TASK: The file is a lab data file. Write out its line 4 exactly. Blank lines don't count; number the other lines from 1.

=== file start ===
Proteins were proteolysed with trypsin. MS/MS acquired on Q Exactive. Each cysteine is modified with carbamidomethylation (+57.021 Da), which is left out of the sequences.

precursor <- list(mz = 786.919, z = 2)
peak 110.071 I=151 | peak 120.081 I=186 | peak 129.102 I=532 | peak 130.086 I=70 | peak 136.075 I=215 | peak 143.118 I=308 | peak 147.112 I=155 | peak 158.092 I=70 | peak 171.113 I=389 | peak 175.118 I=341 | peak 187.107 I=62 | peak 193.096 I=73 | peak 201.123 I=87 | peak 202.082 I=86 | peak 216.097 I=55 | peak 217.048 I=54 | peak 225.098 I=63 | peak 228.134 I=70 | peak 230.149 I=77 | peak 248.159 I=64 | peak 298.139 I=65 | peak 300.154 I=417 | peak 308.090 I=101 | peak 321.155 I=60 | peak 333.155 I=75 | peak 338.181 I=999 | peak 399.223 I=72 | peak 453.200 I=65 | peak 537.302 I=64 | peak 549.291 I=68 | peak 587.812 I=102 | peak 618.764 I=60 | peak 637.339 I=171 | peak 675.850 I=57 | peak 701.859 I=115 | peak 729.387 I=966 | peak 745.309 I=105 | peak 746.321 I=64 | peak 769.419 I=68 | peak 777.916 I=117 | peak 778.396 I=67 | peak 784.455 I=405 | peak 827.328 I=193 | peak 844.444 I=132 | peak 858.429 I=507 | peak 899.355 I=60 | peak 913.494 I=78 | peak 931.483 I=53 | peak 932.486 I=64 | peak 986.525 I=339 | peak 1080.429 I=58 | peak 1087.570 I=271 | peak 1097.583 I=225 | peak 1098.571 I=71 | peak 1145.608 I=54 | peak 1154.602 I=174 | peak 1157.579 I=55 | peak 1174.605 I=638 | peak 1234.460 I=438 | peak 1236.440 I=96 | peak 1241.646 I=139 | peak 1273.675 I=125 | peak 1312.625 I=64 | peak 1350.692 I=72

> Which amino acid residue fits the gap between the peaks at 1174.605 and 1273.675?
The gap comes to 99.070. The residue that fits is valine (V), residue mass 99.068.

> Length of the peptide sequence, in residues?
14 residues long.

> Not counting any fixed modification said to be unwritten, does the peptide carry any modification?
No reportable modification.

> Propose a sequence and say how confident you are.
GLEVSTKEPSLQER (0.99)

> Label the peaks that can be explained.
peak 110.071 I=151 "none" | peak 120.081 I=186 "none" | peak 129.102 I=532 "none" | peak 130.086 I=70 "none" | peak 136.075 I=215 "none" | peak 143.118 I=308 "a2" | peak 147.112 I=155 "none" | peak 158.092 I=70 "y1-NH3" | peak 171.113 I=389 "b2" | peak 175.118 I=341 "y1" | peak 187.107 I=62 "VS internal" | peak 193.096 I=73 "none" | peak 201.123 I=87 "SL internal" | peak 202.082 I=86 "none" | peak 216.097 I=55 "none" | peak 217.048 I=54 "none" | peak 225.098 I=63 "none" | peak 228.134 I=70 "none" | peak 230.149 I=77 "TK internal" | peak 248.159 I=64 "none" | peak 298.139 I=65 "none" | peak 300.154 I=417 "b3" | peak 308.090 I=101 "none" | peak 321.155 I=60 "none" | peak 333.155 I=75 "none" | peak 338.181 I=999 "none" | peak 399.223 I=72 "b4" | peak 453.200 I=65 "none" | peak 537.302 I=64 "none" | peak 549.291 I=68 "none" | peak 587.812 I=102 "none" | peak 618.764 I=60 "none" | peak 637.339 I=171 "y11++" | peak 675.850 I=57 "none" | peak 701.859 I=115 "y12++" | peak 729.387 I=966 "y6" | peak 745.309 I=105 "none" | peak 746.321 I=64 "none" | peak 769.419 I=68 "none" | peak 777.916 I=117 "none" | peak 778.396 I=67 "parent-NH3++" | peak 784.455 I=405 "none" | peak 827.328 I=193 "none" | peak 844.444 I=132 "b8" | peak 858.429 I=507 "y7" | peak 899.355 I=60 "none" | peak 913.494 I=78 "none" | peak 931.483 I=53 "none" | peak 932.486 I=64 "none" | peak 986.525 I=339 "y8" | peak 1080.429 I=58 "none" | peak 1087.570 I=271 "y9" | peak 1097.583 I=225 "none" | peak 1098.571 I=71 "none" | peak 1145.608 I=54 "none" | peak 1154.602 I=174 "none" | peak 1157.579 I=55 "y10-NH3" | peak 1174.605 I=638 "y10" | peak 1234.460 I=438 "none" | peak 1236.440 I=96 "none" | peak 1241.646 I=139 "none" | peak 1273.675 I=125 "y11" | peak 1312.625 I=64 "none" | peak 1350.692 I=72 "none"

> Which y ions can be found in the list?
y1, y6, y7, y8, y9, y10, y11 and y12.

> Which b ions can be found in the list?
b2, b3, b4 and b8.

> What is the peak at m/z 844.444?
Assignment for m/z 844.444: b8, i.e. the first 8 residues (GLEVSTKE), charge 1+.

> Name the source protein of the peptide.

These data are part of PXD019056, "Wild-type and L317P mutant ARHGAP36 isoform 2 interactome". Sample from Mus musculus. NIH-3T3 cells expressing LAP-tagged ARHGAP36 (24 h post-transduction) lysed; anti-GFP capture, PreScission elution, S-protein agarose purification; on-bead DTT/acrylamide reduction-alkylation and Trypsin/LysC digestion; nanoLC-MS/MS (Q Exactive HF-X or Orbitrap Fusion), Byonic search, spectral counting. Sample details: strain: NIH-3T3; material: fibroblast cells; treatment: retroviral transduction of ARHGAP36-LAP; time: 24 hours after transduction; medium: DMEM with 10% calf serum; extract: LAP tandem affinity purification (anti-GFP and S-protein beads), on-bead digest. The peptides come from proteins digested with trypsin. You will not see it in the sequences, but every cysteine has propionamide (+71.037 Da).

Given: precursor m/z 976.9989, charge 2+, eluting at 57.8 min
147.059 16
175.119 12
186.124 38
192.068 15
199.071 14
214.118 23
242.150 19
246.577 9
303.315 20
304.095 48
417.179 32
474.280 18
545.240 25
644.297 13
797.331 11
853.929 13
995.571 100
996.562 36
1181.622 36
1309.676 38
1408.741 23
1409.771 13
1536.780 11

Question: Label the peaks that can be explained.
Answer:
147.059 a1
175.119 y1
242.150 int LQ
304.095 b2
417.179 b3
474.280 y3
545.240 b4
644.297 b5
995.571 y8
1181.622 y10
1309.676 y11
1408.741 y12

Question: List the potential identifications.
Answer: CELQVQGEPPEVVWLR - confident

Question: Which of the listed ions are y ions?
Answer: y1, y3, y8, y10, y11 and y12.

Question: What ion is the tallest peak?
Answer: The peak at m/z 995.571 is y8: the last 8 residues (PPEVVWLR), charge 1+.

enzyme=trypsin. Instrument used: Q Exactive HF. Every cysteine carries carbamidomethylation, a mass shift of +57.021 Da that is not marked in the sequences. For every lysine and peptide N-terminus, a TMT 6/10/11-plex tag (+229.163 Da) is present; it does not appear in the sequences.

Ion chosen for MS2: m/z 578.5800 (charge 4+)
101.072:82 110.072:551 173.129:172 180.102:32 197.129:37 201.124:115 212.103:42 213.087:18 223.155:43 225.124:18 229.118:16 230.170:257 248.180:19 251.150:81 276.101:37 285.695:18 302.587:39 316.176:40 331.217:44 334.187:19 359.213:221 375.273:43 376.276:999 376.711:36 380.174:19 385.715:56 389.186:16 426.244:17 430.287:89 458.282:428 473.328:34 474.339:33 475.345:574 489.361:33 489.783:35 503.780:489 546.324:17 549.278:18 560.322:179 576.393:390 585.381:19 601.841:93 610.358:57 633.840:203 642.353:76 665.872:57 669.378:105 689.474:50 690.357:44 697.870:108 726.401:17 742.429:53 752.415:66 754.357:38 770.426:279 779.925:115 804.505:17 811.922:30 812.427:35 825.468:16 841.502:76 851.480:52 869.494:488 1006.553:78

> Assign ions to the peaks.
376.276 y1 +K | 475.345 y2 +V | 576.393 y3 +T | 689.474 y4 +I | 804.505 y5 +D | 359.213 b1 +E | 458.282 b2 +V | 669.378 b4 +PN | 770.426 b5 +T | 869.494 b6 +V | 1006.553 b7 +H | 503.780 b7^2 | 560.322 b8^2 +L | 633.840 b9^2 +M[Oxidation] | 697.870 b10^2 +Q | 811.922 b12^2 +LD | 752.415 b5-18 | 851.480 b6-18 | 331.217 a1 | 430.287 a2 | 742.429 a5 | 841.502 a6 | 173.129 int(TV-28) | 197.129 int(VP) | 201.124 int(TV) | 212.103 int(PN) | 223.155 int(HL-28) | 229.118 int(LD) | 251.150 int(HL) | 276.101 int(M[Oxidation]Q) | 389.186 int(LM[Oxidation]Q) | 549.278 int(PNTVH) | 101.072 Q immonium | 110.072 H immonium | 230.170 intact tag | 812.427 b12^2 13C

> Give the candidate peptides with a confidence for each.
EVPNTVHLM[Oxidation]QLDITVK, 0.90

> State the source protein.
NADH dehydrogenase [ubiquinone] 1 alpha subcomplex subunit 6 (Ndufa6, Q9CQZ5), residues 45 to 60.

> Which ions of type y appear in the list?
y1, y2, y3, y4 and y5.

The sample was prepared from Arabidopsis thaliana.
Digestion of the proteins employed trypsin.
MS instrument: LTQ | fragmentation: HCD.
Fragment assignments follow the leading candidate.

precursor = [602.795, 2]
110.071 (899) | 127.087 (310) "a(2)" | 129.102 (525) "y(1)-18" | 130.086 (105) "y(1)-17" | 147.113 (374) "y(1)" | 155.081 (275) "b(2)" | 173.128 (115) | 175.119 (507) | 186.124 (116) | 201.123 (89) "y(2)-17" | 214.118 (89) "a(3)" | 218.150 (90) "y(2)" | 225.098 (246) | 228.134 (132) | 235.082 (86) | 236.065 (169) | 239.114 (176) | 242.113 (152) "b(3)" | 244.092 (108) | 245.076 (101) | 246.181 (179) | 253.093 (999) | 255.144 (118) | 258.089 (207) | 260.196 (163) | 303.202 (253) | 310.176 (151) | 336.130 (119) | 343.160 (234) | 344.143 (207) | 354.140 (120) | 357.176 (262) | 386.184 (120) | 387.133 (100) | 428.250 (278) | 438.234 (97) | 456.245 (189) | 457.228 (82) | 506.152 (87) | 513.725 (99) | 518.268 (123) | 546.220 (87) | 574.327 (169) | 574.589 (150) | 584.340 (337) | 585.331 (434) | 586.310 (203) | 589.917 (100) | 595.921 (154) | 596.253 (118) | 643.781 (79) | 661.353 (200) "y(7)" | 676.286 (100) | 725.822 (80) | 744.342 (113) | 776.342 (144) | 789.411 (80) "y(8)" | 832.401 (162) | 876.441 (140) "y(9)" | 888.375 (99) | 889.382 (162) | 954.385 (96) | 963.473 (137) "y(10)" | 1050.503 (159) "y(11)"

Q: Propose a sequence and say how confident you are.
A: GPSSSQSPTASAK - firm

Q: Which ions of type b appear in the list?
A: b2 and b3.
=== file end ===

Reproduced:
> Which amino acid residue fits the gap between the peaks at 1174.605 and 1273.675?